At this point, the only person in the state of Indiana that is more disliked than Crean is Jerry (or Larry) Gergich from Pawnee's Parks and Recreation Department. The Hoosiers' head coach did bring in a solid recruiting class, although it's not on the level of previous classes. 

He loses stud big man Noah Vonleh and the team's second leading scorer in Will Sheehey. Indiana will, at least, reload in the backcourt by adding James Blackmon Jr. –one of the top incoming freshman shooters – and Robert Johnson. Suprisingly, Indiana's offense struggled mightily last year (No. 168 in points per possession), but that has a chance improve with their incoming class.

10. Minnesota (Last Season: 20-13, 8-10)

Key Losses: Austin Hollins, Malik Smith
Key Returning Players: Andre Hollins, Deandre Mathieu

In an attempt to make Crean jealous, Richard Pitino cut down the nets in his first year with the Gophers.

Pitino did it at the NIT, but it still counts. He'll lose the team's second-leading scorer in Austin Hollins, but top-scorer Andre Hollins will return. Amir Williams' worst nightmare, a.k.a. Elliot Eliason, will be a senior and hold down the frontcourt.

The Gophers don't have a highly touted recruiting class, but the five incoming freshman will add depth to a team that was lacking in that area.

Perhaps I'm underrating Minnesota a bit, but I'm not sure they have the offensive firepower to sustain the pace Pitino wants them to play. 

11. Northwestern (Last Season: 14-19, 6-12)

Key Losses: Drew Crawford
Key Returning Players: JerShon Cobb, Tre Demps, Alex Olah

Last year's offense almost entirely revolved around Drew Crawford and JerShon Cobb.

Half of that duo is gone, but there will be plenty of options ready to step in. First among those is Tre Demps, who averaged 11 points per game last year. Beyond him, head coach Chris Collins brings in a stellar class, especially by Northwestern standards.

Victor Law is, quite possibly, the best recruit the Wildcats program has ever landed. He should play right away, while the four other freshman will have a shot to crack the rotation.

12. Purdue (Last Season: 15-17, 5-13)

Key Losses: Terone Johnson, Ronnie Johnson
Key Returning Players: A.J. Hammons, Kendall Stephens

Unfortunately for Purdue, adding two more teams to the conference means they can fall further than last season's twelfth place finish.

Terone Johnson graduated, while Ronnie Johnson is in the process of transferring. Those were two of only three players that averaged double digit points for the Boilermakers. The other one was A.J. Hammons, who briefly considered a jump to the NBA.

With a crop of young players, such as sophomores Kendall Stephens and Bryson Scott, as well as incoming freshman Isaac Haas (7-foot-1-inch center who can run the floor) and Vincent Edwards (Middletown, Ohio native), Purdue should break out of their recent funk. It might not happen this year, but, hopefully, head coach Shane McMahon Matt Painter is around to see it.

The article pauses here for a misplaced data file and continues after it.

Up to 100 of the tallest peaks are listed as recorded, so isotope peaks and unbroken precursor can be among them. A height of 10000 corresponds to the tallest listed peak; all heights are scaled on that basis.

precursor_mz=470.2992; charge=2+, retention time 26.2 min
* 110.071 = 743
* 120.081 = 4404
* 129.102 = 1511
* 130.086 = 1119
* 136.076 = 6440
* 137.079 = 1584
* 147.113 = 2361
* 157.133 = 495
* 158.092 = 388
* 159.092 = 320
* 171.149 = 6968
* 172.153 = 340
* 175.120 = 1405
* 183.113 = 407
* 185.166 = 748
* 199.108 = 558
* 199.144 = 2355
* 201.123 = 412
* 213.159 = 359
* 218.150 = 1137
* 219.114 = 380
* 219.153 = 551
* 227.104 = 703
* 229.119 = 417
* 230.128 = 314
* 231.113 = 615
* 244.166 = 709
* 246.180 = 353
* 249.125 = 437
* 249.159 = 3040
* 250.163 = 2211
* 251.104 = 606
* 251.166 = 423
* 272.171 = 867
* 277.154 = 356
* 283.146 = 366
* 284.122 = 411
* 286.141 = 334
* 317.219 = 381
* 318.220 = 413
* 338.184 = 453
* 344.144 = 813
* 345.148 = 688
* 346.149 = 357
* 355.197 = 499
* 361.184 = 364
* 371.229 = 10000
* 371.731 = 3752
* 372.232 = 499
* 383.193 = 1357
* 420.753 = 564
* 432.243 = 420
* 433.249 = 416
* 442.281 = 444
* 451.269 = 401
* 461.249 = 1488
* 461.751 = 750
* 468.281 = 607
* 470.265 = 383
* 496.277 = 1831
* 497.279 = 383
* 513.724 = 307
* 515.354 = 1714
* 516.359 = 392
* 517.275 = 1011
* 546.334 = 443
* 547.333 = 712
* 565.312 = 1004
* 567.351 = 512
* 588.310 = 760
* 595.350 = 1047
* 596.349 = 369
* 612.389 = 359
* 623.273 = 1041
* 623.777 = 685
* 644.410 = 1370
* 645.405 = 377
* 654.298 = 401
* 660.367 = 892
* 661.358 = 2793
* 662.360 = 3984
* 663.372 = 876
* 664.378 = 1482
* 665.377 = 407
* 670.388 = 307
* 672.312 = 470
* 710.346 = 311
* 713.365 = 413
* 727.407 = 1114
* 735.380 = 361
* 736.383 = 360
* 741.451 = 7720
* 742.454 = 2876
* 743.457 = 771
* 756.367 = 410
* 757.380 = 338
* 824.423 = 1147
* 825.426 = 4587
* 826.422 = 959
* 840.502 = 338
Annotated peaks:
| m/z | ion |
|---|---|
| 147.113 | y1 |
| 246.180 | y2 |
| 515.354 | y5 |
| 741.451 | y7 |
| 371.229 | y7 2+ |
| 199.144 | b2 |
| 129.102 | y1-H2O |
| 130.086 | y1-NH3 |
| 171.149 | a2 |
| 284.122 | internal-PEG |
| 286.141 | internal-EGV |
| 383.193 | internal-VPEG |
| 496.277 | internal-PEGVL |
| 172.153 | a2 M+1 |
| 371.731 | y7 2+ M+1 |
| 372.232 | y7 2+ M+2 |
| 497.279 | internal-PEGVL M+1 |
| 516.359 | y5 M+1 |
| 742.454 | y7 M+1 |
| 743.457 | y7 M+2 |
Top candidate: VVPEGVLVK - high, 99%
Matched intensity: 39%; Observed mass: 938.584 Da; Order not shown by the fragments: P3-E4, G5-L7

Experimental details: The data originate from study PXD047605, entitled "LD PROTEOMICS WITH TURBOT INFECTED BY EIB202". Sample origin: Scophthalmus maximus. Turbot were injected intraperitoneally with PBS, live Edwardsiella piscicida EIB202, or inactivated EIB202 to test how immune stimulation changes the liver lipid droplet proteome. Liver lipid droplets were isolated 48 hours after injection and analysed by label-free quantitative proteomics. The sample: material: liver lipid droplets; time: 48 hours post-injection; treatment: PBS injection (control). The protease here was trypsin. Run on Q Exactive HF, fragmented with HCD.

13. Penn State (Last Season: 15-17, 6-12)

Key Losses: Tim Frazier, Allen Roberts
Key Returning Players: D.J. Newbill

While they lose point guard Tim Frazier, D.J. Newbill will return (much to the dismay of Ohio State). 

Freshman Shep Garner should step in immediately at the lead guard spot, but the Nittany Lions need someone to fill the scoring void due to Frazier's departure. It could be Brandon Taylor, although he's not a particularly efficient shooter.

14. Rutgers (Last Season: 12-21, 5-13 in the AAC)

Key Losses: J.J. Moore, Wally Judge
Key Returning Players: Myles Mack, Kadeem Jack

So, this is the only good thing to come from Rutgers basketball, probably ever:

The Scarlet Knights have not been to the NCAA Tournament since 1991, but "alum" Eddie Jordan is now the head coach. If a former NBA coach can't stabilize the program, especially one that had to deal with Gilbert Arenas, then there's truly no hope for Rutgers (he said, as if there's hope to begin with).

21 Comments

Comments

Killer nuts's picture

I think Nebrasketball takes a step back towards reality and finds their way into the middle of the pack next year

+1 HS
BucksfanXC's picture

I don't know, I'd hope so, but I would say Nebraska has an argument to be ahead of Wisconsin on this list. They are bringing back everybody that matters. I'm not sure that they are bringing in a haul of recruits, but they probably don't have many schollies available. They have gotten better every year under the new coach and coming to the B1G has seemed to really give them a boost.